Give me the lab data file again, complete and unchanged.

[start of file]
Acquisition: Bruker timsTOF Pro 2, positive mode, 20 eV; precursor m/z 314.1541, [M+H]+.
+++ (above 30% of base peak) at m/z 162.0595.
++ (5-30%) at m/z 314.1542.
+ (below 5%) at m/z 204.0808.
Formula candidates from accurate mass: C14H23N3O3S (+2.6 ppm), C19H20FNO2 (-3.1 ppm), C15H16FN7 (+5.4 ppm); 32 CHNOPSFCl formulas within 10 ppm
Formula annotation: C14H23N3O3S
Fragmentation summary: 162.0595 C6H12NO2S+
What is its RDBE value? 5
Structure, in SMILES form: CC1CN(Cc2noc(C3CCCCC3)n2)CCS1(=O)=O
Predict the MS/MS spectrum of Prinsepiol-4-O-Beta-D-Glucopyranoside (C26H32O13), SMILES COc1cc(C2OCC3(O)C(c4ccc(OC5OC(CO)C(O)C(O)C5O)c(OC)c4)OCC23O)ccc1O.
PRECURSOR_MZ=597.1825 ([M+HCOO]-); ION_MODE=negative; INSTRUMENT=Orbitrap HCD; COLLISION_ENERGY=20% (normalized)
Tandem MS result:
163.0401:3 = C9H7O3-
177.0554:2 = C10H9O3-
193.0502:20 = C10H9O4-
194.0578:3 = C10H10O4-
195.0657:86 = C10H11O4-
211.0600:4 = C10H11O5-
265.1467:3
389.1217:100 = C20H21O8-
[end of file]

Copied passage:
Acquisition: Bruker timsTOF Pro 2, positive mode, 20 eV; precursor m/z 314.1541, [M+H]+.
+++ (above 30% of base peak) at m/z 162.0595.
++ (5-30%) at m/z 314.1542.
+ (below 5%) at m/z 204.0808.
Formula candidates from accurate mass: C14H23N3O3S (+2.6 ppm), C19H20FNO2 (-3.1 ppm), C15H16FN7 (+5.4 ppm); 32 CHNOPSFCl formulas within 10 ppm
Formula annotation: C14H23N3O3S
Fragmentation summary: 162.0595 C6H12NO2S+
What is its RDBE value? 5
Structure, in SMILES form: CC1CN(Cc2noc(C3CCCCC3)n2)CCS1(=O)=O
Predict the MS/MS spectrum of Prinsepiol-4-O-Beta-D-Glucopyranoside (C26H32O13), SMILES COc1cc(C2OCC3(O)C(c4ccc(OC5OC(CO)C(O)C(O)C5O)c(OC)c4)OCC23O)ccc1O.
PRECURSOR_MZ=597.1825 ([M+HCOO]-); ION_MODE=negative; INSTRUMENT=Orbitrap HCD; COLLISION_ENERGY=20% (normalized)
Tandem MS result:
163.0401:3 = C9H7O3-
177.0554:2 = C10H9O3-
193.0502:20 = C10H9O4-
194.0578:3 = C10H10O4-
195.0657:86 = C10H11O4-
211.0600:4 = C10H11O5-
265.1467:3
389.1217:100 = C20H21O8-